Here's What You Need to Remember: There is something else that we learned during the Cold War: assessment drives acquisition.
Back in the 1980s, a war with the Soviet Union seemed like a naval nightmare.
Fiction writers like Tom Clancy and John Hackett painted a future where Western navies faced hordes of Red bombers, cruise missiles, submarines and surface warships. Naturally, in these novels the Good Guys won, but only at tremendous cost.
In hindsight, some of this looks silly. We know now—and some suspected back then—that the Soviet Navy was undercut by major deficiencies in technology and training. It was no paper tiger, but neither was it some aquatic beast that would have devoured Western fleets.
Are we now making the same mistake with China? When we read reports of a vast expansion in China’s navy, or of alleged Chinese superweapons like carrier-killer ballistic missiles, are we exaggerating the threat?
First, it’s important to realize that shock is not conducive to rational thinking. From 1917 through the early 1960s, the Soviet Navy was not a serious threat to the West. It was a large but limited fleet, primarily oriented toward coastal defense, with lots of small missile boats, torpedo boats and diesel submarines. It was the massive Red Army that provided the muscle behind Moscow’s military might.
By the late 1960s, under the leadership of Adm. Sergei Gorshkov, the Soviet Navy turned hard about. Instead of mere coastal defense, Moscow began building a blue-water navy that comprised major surface combatants such as heavily armed cruisers and destroyers, nuclear attack submarines, and—horrors!—even aircraft carriers, the ultimate symbol of seapower in Western eyes. Even if the Soviets couldn’t defeat the U.S. and allied navies in an absolute sense, perhaps they could sink the troop convoys ferrying U.S. reinforcements across the Atlantic and thus allow the Red Army to overrun Europe, or destroy the oil tankers that kept Western economies running.
However, it turns out that the Soviet Navy had severe problems. Ships were not mechanically reliable, nor even safe (“How do you know a Soviet submarine sailor? He glows in the dark”). Morale was not particularly high, as evidenced by that Soviet destroyer that tried to defect to the West in 1975.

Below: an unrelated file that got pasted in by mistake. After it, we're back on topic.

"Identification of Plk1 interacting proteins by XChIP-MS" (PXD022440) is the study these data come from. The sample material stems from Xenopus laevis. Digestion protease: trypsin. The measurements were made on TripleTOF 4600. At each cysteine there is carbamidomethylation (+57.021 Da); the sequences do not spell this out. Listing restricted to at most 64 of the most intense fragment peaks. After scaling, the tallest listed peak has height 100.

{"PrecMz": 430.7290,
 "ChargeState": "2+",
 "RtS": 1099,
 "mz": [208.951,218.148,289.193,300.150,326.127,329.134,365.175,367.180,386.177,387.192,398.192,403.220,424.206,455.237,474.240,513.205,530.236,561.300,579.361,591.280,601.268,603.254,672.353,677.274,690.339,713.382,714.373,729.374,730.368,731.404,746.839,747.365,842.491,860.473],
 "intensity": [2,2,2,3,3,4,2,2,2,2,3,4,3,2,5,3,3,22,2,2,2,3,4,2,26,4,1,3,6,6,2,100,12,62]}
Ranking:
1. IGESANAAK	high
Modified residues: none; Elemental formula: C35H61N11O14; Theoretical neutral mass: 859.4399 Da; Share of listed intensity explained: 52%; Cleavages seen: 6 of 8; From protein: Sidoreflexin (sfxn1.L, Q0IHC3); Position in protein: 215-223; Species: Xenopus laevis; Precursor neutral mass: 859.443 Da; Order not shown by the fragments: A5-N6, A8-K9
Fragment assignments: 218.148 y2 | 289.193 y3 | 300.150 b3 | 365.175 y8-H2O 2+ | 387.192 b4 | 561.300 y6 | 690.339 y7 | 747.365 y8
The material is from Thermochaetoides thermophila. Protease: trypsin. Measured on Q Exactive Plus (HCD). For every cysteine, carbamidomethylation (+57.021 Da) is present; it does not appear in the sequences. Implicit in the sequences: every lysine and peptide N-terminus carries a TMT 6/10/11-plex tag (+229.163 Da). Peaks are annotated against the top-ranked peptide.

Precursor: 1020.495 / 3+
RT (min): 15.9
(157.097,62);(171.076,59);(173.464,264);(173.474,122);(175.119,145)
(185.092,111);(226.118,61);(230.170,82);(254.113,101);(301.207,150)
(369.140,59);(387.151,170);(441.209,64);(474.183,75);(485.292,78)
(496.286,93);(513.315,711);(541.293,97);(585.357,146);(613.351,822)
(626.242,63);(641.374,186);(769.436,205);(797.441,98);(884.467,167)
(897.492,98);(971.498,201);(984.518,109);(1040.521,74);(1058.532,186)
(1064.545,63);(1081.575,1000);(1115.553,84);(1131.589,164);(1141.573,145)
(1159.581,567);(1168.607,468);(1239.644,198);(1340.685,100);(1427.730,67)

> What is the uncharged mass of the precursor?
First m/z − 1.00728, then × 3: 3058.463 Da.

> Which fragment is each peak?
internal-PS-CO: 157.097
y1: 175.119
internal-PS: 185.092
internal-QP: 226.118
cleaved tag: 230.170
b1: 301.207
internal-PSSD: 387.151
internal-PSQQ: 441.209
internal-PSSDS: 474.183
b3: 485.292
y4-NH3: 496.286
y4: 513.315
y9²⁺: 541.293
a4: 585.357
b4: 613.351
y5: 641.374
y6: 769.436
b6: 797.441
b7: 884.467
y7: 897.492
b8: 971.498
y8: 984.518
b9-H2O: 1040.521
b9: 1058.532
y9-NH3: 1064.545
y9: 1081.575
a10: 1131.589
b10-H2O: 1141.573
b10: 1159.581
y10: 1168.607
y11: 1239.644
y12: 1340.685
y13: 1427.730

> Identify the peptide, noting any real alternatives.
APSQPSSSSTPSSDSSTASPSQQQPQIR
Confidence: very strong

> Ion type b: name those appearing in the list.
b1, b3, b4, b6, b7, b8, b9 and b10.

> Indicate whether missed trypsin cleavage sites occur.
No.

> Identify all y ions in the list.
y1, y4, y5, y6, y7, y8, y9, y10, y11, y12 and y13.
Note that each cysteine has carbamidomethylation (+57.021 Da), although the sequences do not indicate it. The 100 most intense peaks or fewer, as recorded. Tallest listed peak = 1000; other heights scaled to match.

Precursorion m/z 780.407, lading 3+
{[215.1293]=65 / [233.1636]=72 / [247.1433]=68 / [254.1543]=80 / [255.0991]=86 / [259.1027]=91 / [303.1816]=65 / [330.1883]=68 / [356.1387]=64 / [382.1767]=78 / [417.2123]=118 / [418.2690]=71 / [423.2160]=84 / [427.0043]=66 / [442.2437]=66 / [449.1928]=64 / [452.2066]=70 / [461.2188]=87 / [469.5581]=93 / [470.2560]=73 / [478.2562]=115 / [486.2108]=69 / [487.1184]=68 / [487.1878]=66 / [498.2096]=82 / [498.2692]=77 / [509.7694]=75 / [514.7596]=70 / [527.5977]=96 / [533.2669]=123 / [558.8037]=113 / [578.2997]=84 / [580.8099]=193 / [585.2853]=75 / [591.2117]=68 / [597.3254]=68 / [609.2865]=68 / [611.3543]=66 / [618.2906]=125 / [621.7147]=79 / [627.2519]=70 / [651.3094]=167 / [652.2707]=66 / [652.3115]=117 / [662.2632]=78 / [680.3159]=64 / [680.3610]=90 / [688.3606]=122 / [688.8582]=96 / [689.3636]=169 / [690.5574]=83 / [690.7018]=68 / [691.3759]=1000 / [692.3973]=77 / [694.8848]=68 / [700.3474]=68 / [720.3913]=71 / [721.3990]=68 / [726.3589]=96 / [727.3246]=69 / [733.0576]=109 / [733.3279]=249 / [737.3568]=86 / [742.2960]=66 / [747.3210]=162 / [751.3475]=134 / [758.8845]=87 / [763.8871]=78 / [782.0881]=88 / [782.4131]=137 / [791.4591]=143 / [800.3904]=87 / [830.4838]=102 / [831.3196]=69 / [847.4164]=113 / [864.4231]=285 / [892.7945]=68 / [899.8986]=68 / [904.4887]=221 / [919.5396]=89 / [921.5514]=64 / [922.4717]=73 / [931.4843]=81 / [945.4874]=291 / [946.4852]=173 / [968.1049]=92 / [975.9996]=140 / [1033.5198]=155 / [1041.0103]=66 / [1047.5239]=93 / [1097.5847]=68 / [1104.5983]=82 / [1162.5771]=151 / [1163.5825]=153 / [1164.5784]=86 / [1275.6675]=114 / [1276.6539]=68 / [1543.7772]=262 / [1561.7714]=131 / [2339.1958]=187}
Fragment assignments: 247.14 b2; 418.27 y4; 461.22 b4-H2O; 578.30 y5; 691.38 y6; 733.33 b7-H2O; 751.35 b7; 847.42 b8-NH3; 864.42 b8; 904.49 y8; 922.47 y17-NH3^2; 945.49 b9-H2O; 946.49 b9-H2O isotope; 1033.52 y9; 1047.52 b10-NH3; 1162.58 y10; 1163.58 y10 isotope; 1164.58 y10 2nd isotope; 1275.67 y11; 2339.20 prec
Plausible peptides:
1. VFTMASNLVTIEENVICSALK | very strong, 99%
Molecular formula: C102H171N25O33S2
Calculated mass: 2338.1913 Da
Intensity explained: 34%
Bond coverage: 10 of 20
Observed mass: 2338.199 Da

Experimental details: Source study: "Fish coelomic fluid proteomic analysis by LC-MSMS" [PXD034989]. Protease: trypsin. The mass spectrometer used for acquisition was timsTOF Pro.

If this sounds familiar, then it’s because Communist China was never reckoned a formidable naval power until perhaps the beginning of the twenty-first century. Now, China is seen to have advanced weapons, a strategy for contesting control of the Western Pacific and—horrors!—even an aircraft carrier. And we know that China still has a ways to go before it creates a top-notch navy, such as learning to operate an aircraft carrier.
Russian naval power dates back to the seventeenth century and Peter the Great, while Chinese explorers sailed as far as Africa and Australia centuries before Columbus managed to reach America. Nonetheless, neither the Soviet Union nor Communist China has had a tradition of operating fleets at sea for long periods under adverse conditions of combat or weather. Whatever flaws the U.S. and British navies have, such as questionable and overpriced ship and aircraft designs, both have vast amounts of experience, and both have strong traditions of victory. There is more to winning a war at sea than numbers of ships or missiles.
There is something else that we learned during the Cold War: assessment drives acquisition. Either a nation acquires more arms, out of fear that its enemies have more or better weapons, or its leaders whip up such fear to justify defense spending because of domestic politics. Either way, Ronald Reagan lead the United States into a massive arms buildup to counter what was seen to be as overwhelming Soviet military power. Trillions were spent on aircraft carriers, submarines and other advanced weapons.
America is building $13 billion Ford-class aircraft carriers, among other weapons, largely out of concern that China threatens U.S. dominance of the seas. In fact, the Navy’s new plan to build up a 355-ship navy means the United States is poised to embark on its largest expansion since the end of the Cold War. If a Sino-American conflict erupts, and Chinese naval power is as strong as some fear, it will have been a worthwhile investment.
However, if it turns out that China’s naval power has been overblown, and American defense dollars were better spent elsewhere—perhaps on aircraft, or drones, or cyberwarfare—then the Chinese navy will have won a victory even before the first shot is fired.
Michael Peck is a contributing writer for the National Interest. He can be found on Twitter and Facebook. This piece was originally featured in January 2017 and is being republished due to reader's interest.